With Sen. Harry Reid (D-NV) poised to become Senate Minority Leader, another problem has popped up on the horizon that could prevent the Senate from confirming FERC Commissioner Suedeen Kelly for another term this week.

Supporters and critics are convinced that Reid will use his new position of authority to hold up a slew of Bush administration nominees, possibly even Kelly, if he does not win confirmation of a nominee to the Nuclear Regulatory Commission (NRC) who opposes the government’s plan to deliver tons of spent nuclear waste to a repository in Yucca Mountain in Nevada.

“The principal worry for Senate Republicans is that Reid’s insistence that the chamber confirm his top science aide, Greg Jaczko, to the NRC could prevent a whole host of other executive branch nominees from winning confirming in the waning days of the 108th Congress,” reported Roll Call in its Monday edition.

“Senate sources say White House aides have huddled in recent days with Reid’s office in an attempt to reach an accord that would allow the confirmation this week of scores of stalled nominees, including some being pushed by GOP lawmakers, in various executives branches,” the Capitol Hill newspaper said.

Kelly’s confirmation on the Commission has been bogged down in Capitol Hill politics for months. The Senate Energy and Natural Resources Committee voted out Kelly’s nomination for a second term in June, but Sen. Larry E. Craig (I-ID) quickly placed a hold on the nomination when it reached the Senate floor, preventing senators from confirming her until his concerns were addressed.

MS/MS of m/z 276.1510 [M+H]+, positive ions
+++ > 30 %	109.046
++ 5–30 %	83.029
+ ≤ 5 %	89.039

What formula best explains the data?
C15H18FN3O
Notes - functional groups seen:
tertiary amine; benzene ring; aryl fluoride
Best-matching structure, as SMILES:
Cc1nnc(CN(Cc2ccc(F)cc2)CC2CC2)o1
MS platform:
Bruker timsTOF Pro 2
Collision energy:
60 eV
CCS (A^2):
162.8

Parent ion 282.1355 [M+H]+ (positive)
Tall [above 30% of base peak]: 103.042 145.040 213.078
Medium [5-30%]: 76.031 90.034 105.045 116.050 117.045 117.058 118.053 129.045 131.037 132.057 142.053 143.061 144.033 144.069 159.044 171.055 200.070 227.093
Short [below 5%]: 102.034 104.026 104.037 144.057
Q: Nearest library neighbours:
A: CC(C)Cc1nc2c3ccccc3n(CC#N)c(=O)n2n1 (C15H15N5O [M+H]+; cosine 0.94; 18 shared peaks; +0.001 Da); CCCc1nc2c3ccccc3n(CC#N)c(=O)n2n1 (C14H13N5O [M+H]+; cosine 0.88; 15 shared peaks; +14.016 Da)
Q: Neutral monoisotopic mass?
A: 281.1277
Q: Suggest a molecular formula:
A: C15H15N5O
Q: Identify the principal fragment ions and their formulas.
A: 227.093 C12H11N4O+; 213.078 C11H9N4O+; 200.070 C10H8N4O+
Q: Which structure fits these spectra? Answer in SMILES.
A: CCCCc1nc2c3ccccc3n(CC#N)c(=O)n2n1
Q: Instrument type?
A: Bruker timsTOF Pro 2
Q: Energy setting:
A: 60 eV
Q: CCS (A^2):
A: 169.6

Craig has threatened to keep the hold on Kelly, a Democrat, until the Senate Democrats clear the way for a vote on Al Lance to the Veterans Court of Appeals by the Senate. But even if Craig should release his hold this week, Kelly’s nomination could be caught up in Reid’s drive to win confirmation of Jaczko.

The Jaczko confirmation is being opposed by Senate Energy Committee Chairman Pete Domenici (R-NM) and Craig. Neither side is relenting. In the meantime, a number of nominees could go unconfirmed this year.

If things aren’t resolved by the time Congress adjourns, Kelly would no longer be a Commissioner. Sources say President Bush would have to re-nominate her next year, and she would have to go through the entire confirmation process again.

Kelly joined the Commission in November 2003, and served out the remainder of a term of a prior Commissioner that expired on June 30 of this year. The White House in April re-nominated her to a full-five year term that would end on June 30, 2009.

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